What quote keeps you motivated? What does that quote mean to you?
“You are here.”

It is simple, and profound. Sometimes it’s just a locational fact, sometimes it is great ponderable wisdom of the ages. It is a reminder that I often need. My curiosity can become a liability and lead to distraction. When I remind myself to be present just where I am, I get a lot more out of what is in front of me and who I’m with. It’s delightful that the phrase appears in the world, unlooked for. When I see it, even on a map in a subway station, it reminds me to stop and look around.

How do you recharge your creativity?
Serious play is the best recharger for me. Learning, experimenting, trying out new things, can put me in that childlike state of mind where I’m open to new ideas and new ways of doing things. I don’t mean “childlike” to sound simple, or superficial. I mean REAL child-like: when the world is fresh and full of wonder, and a little scary and mystifying and out of control.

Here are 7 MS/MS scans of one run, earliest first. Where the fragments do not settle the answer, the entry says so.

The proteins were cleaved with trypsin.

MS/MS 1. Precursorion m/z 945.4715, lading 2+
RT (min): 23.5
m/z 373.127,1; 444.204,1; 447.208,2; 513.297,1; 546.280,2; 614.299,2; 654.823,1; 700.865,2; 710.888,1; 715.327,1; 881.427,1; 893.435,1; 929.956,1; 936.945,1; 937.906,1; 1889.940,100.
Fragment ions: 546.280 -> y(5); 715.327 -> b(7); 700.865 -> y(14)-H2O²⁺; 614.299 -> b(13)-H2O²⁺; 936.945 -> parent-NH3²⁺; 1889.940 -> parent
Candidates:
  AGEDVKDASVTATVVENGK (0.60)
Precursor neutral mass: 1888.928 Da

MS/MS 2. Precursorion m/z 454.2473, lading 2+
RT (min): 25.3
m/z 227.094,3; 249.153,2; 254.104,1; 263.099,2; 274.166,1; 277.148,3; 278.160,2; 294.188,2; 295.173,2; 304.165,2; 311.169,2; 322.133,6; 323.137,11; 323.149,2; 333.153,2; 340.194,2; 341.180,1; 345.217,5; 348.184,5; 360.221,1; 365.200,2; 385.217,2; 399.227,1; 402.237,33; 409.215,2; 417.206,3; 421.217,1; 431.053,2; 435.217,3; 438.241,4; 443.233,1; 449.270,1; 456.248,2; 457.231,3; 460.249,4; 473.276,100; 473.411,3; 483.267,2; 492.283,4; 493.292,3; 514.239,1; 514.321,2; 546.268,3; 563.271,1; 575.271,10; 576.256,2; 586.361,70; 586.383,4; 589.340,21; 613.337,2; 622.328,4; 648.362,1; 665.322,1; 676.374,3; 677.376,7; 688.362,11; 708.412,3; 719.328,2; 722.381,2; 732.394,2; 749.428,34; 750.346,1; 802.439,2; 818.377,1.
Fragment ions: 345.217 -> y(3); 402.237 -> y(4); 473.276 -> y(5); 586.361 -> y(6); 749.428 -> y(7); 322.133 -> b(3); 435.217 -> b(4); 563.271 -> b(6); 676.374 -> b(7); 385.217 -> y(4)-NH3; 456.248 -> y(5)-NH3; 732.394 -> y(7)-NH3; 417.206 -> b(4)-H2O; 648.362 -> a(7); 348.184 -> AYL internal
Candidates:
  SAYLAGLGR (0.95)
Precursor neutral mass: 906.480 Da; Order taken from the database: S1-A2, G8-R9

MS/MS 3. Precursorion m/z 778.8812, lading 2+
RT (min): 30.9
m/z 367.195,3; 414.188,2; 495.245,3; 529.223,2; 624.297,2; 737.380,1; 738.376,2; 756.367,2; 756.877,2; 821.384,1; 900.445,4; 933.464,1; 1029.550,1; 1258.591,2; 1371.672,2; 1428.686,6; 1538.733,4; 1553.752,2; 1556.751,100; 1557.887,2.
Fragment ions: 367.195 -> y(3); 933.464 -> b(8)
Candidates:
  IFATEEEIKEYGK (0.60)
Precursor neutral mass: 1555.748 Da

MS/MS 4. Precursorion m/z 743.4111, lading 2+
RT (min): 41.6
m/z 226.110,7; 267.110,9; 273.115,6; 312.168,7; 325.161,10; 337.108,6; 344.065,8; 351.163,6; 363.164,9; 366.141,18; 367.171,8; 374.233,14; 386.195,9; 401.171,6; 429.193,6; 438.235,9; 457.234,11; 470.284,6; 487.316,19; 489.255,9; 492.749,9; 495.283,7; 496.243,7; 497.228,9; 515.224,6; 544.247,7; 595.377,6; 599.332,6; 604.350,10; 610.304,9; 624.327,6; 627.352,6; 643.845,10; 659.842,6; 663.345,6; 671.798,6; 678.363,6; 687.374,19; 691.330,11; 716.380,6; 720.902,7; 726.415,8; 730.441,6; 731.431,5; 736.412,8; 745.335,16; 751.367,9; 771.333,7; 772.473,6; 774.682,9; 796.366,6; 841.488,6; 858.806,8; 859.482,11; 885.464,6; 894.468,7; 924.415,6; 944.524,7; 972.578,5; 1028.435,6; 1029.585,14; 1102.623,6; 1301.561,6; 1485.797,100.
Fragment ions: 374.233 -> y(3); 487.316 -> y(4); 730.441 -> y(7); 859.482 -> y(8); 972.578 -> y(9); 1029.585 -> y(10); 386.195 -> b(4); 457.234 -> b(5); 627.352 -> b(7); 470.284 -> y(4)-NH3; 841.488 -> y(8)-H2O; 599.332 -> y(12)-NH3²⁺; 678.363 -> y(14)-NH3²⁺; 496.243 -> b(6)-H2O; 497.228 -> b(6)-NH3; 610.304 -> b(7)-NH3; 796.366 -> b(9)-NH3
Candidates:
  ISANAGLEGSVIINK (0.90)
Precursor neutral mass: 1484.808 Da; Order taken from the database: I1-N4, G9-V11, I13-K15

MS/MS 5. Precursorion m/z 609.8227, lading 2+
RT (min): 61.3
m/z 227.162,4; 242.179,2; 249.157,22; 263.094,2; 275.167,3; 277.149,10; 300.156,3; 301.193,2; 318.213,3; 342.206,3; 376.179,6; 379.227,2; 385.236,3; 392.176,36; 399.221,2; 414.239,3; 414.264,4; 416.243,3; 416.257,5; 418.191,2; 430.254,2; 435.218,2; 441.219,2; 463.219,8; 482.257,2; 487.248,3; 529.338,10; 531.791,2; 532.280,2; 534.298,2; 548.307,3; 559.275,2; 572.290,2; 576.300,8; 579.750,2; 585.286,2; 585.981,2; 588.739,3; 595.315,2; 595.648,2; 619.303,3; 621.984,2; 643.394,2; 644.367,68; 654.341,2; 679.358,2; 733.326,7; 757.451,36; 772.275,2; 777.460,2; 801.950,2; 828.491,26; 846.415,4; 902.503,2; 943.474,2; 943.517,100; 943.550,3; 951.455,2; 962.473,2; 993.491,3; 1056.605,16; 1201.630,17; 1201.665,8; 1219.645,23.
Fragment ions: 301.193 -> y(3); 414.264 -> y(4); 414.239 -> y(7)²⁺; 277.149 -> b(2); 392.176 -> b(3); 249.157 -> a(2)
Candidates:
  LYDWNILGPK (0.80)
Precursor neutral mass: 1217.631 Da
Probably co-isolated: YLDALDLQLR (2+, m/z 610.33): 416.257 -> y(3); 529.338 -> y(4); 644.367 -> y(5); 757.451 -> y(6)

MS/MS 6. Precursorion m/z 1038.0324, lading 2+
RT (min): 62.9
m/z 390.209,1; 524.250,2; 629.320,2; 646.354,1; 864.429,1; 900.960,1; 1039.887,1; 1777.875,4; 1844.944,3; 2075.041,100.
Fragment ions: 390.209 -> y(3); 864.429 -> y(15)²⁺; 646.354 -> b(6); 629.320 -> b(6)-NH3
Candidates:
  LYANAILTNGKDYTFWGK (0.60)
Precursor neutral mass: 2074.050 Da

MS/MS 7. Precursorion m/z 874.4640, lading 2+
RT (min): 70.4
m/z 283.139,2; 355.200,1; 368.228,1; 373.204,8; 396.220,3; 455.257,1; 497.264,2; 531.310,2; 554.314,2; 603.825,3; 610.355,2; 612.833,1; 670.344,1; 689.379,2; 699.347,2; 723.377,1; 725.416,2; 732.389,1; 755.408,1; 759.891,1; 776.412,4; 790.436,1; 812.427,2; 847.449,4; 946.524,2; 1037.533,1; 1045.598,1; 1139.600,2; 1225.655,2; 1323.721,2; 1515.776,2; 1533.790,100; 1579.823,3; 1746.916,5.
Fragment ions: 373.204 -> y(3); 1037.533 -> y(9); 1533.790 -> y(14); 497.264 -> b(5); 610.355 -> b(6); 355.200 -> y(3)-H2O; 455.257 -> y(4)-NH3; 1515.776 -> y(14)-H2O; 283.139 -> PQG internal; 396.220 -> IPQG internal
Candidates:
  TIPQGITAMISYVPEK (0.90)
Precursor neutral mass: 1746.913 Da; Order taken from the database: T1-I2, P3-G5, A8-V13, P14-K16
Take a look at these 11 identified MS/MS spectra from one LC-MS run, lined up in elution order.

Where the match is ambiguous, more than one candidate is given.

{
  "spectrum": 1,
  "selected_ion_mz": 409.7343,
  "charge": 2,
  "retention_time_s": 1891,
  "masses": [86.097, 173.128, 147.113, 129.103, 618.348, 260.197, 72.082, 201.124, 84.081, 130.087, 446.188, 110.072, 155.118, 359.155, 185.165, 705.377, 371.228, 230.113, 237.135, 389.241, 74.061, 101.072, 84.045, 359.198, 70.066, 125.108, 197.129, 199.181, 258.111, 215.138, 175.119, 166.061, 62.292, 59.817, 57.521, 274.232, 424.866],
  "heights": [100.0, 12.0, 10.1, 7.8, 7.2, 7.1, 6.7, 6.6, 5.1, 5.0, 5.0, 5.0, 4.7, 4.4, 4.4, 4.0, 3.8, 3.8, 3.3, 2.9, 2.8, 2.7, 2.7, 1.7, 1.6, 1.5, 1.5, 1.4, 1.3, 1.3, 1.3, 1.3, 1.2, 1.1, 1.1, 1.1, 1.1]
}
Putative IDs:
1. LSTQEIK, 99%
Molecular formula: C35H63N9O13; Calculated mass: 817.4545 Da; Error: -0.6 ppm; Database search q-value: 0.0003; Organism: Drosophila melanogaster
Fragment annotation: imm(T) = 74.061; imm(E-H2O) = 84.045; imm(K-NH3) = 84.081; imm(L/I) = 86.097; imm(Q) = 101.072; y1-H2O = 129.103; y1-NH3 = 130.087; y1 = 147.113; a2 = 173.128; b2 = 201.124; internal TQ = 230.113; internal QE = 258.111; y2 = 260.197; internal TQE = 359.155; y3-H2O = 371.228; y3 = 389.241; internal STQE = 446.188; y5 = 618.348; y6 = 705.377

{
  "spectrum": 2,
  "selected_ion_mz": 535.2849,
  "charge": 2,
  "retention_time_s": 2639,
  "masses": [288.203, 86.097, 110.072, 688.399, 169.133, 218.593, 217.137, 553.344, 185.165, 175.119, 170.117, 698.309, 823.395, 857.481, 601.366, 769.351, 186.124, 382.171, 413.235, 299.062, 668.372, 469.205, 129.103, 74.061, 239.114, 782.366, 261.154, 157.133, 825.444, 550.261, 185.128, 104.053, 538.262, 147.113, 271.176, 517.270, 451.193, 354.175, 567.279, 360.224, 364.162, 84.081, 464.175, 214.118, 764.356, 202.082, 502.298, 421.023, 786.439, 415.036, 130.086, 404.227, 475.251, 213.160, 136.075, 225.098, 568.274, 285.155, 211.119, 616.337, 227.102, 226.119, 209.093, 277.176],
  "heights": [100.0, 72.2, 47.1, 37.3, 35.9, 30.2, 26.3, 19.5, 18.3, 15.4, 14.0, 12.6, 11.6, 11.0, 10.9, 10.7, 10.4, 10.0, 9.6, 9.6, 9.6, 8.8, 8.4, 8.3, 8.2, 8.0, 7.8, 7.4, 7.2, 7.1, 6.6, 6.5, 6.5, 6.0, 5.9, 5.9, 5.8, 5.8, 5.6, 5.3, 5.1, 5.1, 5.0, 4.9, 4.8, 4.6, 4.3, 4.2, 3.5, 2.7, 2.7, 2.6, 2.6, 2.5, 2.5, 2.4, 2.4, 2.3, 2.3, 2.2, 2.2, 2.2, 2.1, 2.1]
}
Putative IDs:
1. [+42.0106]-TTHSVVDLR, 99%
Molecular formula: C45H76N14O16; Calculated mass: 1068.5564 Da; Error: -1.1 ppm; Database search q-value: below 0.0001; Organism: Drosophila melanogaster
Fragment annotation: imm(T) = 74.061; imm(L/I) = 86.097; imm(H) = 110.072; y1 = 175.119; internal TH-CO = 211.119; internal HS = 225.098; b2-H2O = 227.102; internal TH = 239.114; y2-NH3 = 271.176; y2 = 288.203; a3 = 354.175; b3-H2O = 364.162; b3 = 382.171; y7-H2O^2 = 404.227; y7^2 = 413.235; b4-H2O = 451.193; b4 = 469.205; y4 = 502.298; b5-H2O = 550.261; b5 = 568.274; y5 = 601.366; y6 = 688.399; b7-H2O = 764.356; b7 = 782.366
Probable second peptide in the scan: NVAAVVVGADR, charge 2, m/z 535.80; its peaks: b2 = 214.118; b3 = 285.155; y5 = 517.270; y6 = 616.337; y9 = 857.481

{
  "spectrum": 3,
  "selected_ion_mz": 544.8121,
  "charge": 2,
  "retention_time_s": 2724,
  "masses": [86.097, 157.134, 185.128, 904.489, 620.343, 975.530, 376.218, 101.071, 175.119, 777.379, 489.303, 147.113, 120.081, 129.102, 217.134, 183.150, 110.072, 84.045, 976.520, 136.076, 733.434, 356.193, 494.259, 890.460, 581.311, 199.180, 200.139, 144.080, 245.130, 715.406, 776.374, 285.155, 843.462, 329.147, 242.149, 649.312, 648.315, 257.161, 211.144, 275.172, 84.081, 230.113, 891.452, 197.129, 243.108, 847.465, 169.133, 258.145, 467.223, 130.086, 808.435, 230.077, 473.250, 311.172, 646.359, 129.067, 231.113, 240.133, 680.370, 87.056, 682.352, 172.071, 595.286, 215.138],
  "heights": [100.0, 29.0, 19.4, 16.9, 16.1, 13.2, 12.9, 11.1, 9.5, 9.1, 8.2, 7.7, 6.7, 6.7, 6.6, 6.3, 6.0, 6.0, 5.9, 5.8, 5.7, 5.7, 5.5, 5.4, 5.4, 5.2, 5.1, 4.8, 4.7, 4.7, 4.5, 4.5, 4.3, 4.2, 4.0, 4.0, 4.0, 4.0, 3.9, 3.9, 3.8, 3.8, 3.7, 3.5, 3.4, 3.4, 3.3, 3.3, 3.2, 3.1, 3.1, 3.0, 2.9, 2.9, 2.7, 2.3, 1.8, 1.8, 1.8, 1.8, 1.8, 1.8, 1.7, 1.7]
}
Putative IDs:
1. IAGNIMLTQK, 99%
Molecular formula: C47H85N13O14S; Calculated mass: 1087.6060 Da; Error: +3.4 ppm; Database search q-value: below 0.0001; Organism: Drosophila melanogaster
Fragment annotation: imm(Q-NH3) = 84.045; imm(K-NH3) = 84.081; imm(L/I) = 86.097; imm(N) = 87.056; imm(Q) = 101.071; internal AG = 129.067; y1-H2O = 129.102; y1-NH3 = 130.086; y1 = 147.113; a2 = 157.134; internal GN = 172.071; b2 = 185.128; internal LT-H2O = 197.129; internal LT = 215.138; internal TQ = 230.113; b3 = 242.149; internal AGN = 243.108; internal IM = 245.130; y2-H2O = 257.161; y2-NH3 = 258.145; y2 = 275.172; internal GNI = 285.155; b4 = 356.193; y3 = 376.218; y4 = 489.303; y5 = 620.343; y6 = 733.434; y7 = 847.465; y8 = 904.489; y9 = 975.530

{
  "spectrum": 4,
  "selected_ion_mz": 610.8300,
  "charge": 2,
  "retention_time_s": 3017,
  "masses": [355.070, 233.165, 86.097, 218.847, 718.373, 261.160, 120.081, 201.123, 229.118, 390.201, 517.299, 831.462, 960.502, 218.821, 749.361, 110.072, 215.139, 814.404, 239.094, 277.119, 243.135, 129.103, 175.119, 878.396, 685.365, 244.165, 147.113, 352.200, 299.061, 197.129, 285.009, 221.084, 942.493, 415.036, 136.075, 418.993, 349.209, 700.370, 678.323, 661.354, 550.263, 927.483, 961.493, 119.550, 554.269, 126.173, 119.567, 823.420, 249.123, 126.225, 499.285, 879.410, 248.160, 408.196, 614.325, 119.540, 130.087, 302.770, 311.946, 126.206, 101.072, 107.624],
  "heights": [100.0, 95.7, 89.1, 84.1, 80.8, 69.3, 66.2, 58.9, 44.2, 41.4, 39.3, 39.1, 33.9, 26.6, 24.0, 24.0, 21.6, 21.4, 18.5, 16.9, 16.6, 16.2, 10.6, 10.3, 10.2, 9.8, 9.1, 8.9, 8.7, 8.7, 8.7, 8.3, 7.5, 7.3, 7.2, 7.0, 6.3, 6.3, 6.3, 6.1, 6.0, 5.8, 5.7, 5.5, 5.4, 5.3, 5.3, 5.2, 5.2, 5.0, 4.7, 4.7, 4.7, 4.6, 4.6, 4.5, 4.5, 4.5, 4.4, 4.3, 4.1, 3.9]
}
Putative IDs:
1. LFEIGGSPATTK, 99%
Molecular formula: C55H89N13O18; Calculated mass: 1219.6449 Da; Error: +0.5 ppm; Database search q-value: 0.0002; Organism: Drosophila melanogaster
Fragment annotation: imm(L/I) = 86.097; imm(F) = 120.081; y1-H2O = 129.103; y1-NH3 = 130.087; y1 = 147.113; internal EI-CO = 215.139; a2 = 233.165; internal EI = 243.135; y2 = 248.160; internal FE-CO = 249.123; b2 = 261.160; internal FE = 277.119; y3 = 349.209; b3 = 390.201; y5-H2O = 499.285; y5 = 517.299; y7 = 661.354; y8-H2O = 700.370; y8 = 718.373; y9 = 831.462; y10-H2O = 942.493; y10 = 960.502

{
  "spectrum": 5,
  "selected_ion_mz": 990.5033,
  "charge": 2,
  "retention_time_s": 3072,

What advice would you offer the you of 5 years ago?
Don’t be so afraid of making mistakes. I don’t get better by figuring out how to do things right; I get better by doing things. Jump in.

Maker Stories

‘Tis the Season To Get Ready for the Holiday Season

November 9, 2012

‘Tis the season for the leaves to change color and the days to get colder–signs that the holidays are fast approaching! Our team here at UncommonGoods is getting ready for spending time with family, the merriment of holiday parties with friends, and lots of delicious family favorite foods.

But with all this planning at home, there’s still work to be done at UncommonGoods HQ. We’re preparing our warehouse with unique gifts and necessities for the season, so you can find the perfect gift for that hard-to-buy-for person (come on we all know one!). But of course, we’re not the only ones having fun preparing for the holidays. We asked our designers, Jim Martin of Green3 Apparel, Josh McGlothlin of Icebox Knitting, and Jamie Cornett of Instrumental Lighting to share how they get ready for the holiday season.